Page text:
#35  Postby The_Metatron » Oct 15, 2014 7:46 pm

Spearthrower wrote:
lpetrich wrote:This likely varies a lot, but it would be interesting to look for patterns.

The closest I've found to a systematic survey is a difficulty list from the Foreign Service Institute of the US State Department. Its measure of difficulty is how many weeks of class time it takes to get proficient. Here it is: Wikibooks:Language Learning Difficulty for English Speakers - Wikibooks, open books for an open world

The difficulties:
  • I: 23-24 weeks: Romance and most Germanic languages
  • 30 weeks: German
  • 36 weeks: Indonesian/Malay, Swahili, Jumieka
  • II: 44 weeks: most of the rest, including Icelandic
  • III: 88 weeks: Arabic, Chinese, Japanese, Korean
Japanese is the most difficult one. It's the writing systems that make Category III languages especially difficult, and Japanese the champion. Without that source of difficulty, they'd likely be Category II.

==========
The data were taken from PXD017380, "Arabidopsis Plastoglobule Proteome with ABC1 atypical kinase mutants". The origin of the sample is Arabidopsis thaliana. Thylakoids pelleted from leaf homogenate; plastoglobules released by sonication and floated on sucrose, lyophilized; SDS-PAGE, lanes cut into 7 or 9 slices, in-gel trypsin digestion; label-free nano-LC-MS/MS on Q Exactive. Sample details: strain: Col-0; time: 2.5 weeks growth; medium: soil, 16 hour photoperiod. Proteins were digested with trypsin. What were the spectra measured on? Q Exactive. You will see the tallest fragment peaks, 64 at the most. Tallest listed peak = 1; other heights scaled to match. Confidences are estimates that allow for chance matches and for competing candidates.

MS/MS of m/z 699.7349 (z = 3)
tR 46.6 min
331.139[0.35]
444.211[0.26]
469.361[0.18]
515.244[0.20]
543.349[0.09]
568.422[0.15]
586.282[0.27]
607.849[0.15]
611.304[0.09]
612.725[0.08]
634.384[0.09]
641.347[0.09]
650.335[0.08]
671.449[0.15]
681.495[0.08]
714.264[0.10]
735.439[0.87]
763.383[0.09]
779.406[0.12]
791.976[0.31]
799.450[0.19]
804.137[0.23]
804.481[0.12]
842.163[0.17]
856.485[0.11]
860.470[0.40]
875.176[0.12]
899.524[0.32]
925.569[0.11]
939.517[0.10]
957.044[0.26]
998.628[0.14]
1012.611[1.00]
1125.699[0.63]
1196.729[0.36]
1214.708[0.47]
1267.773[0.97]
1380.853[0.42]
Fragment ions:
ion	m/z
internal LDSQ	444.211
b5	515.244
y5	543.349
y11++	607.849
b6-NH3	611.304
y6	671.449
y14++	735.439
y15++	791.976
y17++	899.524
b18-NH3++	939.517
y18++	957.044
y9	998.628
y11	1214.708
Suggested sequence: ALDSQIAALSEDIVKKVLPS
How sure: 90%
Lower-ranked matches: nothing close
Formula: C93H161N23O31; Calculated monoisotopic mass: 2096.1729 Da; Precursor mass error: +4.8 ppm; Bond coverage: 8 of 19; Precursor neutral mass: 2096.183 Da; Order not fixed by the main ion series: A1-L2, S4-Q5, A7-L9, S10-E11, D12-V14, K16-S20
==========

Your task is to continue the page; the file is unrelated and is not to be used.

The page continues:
Has anyone tried composing such lists for other languages? I have yet to find any. But I would not be surprised if the FSI has a Russian counterpart with a similar list for speakers of Russian.

Turning to learning English, its spelling is legendary in its difficulty; it's semi-logographic. I recall some English learners writing English phonetically in their native languages to help them along. But aside from that, how easy or difficult does English tend to be?



Apparently Thai is category III at 1100 class hours. 1100 class hours is a *lot* assuming that related extra-curricular activities are also worked on, so I won't say it's untrue, but I'd say it would be very difficult to achieve a high level of accuracy in Thai in 3 years.